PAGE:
Editor’s note: This commentary is provided by the Medical Marijuana Education and Research Initiative (MMERI) of Florida A&M University.
Is it safe for women to use cannabis before, during, and after pregnancy? That question elicited interesting and strongly held views from three medical doctors with expertise in obstetrics and gynecology, pediatric medicine, preventive medicine, and medical research.
It is worth noting that Florida’s medical marijuana law permits the use of low-THC medical marijuana during pregnancy. Still, such use must be under the care of a qualified medical marijuana physician. Adult use, or recreational marijuana, is illegal in Florida.
Dr. Felecia L. Dawson, a board-certified obstetrician-gynecologist, says she believes “cannabis in pregnancy can be safe if it’s done properly,” while Drs. Charles Lewis and Kennessa W. Hugger warn expectant mothers to steer clear of it altogether.
Dr. Dawson practiced holistic gynecology, integrative, and functional medicine for more than 30 years in Georgia. Dr. Dawson maintains that “women, their herbalists, their midwives, and even their physicians have used cannabis in pregnancy, before pregnancy, and after pregnancy for thousands of years.”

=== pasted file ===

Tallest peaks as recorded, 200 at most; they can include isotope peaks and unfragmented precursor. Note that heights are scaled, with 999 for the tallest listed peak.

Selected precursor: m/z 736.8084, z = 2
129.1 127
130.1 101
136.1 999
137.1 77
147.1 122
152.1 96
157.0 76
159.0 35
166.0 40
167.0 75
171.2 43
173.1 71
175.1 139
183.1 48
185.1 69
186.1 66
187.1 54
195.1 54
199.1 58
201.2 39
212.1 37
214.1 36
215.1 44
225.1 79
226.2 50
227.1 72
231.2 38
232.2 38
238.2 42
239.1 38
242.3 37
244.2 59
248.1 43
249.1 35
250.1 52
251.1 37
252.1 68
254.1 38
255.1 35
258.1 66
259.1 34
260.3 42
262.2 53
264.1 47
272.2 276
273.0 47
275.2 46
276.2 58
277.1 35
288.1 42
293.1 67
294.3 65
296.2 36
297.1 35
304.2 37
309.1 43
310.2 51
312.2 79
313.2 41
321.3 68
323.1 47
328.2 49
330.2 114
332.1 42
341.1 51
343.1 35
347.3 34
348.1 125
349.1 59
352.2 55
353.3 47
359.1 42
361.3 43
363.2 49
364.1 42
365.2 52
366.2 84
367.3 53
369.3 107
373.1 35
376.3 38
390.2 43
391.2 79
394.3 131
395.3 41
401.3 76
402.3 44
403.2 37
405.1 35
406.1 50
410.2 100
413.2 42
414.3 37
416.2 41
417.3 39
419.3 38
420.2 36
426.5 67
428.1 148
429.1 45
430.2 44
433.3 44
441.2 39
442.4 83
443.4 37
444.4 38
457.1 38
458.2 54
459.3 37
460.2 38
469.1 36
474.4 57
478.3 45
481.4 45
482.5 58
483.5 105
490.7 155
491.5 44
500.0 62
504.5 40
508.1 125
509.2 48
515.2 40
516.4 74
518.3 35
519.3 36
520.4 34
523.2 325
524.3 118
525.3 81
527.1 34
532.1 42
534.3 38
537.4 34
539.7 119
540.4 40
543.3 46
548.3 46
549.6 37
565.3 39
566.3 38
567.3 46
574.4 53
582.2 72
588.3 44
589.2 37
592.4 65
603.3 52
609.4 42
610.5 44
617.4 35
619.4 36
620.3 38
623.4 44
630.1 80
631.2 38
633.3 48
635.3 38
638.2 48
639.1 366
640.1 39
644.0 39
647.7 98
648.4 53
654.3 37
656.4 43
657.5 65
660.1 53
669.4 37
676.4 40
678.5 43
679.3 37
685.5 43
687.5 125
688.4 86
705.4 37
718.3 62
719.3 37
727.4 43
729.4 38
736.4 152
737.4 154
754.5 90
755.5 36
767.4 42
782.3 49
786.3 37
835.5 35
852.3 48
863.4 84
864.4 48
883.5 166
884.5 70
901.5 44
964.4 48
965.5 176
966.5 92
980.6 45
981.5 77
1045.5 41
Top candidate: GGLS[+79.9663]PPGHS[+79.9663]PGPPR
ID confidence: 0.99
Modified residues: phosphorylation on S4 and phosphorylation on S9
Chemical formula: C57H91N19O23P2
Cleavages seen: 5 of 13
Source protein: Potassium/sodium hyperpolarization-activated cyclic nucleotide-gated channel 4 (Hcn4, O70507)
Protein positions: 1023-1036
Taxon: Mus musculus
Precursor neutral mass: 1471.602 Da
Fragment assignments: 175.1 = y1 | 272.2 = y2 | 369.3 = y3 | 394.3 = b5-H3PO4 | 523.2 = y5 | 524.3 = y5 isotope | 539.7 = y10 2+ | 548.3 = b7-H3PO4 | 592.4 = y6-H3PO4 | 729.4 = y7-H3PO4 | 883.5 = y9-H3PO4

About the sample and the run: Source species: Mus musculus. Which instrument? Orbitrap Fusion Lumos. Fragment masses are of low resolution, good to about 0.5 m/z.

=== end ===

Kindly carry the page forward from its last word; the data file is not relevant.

She also mentions that a recent survey found cannabis to be more effective in treating hyperemesis gravidarum, or persistent nausea and vomiting during pregnancy, than pharmaceuticals.
Dr. Lewis interjects and says, “Approximately 7% of women in the United States use marijuana during pregnancy, primarily for morning sickness.” Unfortunately, this is a time of very rapid development in the infant, so it’s actually a time of very high risk. Dr. Lewis has practiced medicine for over 25 years and is board-certified in public health and preventive medicine.
Dr. Dawson says that while her cautious approach to the healthcare of pregnant women includes the use of medical cannabis, she first encourages them to detox their systems and to “eat organically, breathe clean air and drink clean water, work on stress management, pregnancy massage, meditation, and therapy.”
Dr. Lewis and Dr. Hugger both agree that during pregnancy one should err on the side of caution by avoiding any form of cannabis use.
Visit https://bit.ly/CannabisAndPregnancy to watch MMERI’s Conversations on Cannabis Virtual Forum featuring Dr. Charles Lewis, Dr. Kennessa Hugger, and Dr. Felecia Dawson discussing the safety of cannabis use during pregnancy and the potential impact on babies and toddlers who are exposed to cannabis before and after birth. For more information on medical marijuana and to sign up for the MMERI newsletter, go to http://mmeri.famu.edu.